Write Your Novel Step by Step (Home Page)

Write Your Novel
Step by Step


By Melanie Anne Phillips
Creator of StoryWeaver

Click for Table of Contents

Read it free on our web site!

 Also available in Paperback
and for your Kindle

Free Resources

 


Home Mail: customer-service@storymind.com

Writing Software



Contact Us - About Us - Lowest Price Guarantee - Shipping - Return Policy


Copyright Melanie Anne Phillips - Owner, Storymind.com, Creator Storyweaver, Co-creator Dramatica



Write Your Novel
or Screenplay
Step by Step!

$29.95

StoryWeaver Idea Spinner

Banish Writer’s

Block Forever!


$19.95

Predicts Your Story’s Perfect Structure!

$99.95


Dramatica

Interactive
Index Cards


$19.95


Throughline Articles on Writing Free Online Writing Classes in Streaming Video

Follow Us

Follow Us at Storymind.com Free Bonus Package The Writer's Survival Kit Bonus Package 12 Hour Story Structure Class Learn Story Structure

Our Free 113 Part Writing Course in
Streaming Video

Secrets

of Story

Structure

Our Free 3 Hour
Audio Program

Secrets of Story Structure Introduction to Structure

Free 2 Hour Video
Covers the Basics

Movie Magic Screenwriter - Formats while you write!

$149.95


Automatically formats while
you write!

Write Your Novel Step By Step Write Your Novel Step by Step (Home Page)

Our Free 200 Page
eBook is filled
with our Best Tips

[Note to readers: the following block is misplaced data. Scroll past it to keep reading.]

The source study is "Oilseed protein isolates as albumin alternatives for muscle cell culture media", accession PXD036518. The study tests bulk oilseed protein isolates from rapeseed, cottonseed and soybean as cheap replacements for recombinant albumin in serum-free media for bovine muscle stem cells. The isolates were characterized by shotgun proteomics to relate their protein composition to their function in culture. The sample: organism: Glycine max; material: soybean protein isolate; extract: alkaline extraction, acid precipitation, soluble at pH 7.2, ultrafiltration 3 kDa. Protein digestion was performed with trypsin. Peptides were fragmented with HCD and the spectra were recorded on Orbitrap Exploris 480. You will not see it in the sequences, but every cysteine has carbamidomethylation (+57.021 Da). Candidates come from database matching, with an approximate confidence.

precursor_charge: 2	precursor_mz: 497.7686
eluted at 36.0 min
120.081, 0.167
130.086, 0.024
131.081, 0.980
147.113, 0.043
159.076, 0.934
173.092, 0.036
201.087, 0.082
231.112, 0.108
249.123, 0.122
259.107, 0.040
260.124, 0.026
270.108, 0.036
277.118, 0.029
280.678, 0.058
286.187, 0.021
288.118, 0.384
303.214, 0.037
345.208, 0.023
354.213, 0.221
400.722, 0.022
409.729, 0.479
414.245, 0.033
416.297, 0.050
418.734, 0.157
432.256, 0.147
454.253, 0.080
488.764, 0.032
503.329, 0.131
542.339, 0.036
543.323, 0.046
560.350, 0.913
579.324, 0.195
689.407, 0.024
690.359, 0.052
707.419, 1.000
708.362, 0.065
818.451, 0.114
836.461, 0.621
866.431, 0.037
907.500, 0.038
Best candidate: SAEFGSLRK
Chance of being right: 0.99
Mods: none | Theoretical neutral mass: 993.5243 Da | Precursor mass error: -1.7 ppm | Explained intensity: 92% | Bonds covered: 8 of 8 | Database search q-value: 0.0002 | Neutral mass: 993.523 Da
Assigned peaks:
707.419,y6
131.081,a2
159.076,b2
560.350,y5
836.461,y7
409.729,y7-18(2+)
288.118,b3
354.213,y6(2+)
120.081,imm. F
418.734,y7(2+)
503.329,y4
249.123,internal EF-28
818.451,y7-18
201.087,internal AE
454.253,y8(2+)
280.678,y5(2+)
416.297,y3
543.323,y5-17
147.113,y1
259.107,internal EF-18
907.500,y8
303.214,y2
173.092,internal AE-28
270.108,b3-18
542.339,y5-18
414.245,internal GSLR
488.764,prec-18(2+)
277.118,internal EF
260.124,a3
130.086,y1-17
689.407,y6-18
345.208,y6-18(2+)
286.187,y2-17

Free Book - 50 Sure-Fire Storytelling Tricks! Master the Art of Storytelling

With Our Free
50 Sure-Fire
Storytelling Tricks!

Dramatica Writer's DreamKit

$49.95


Writer’s DreamKit

~ Step 113 ~



Characters - Act One Ending


It takes a while to fully introduce a cast of characters in all the ways we've explored.  So, there are some characters, roles and relationships that will come forth near the end of the first act.


The last part of the first act generally completes the introduction of your cast of major characters.  Now, this is not always true.  In some genres, such as mysteries, characters might be introduced throughout the story.  But even then, there is usually some hint that such a character exists, by virtue of his influence behind the scenes.  Still and all, you'll likely have a few characters you haven’t yet addressed and want to introduce by the end of the first act.


Once a character has been introduced, readers want to know more about them.  It is not enough to simply introduce characters, roles, and relationships, but you also need to revisit them and add a few more details to what you have already divulged.


This mimics the way we learn about people in real life: a first impression followed by a series of refinements that impression.


To address this, review the introductions you made in the beginning and middle of the first act, and consider how they might be enhanced in the process of making any new introductions you have not yet included.


For this step, describe the introductions of characters, roles, and relationships you wish to occur in the last third of the first act, and describe additional details about your previously introduced characters, seasoned to taste.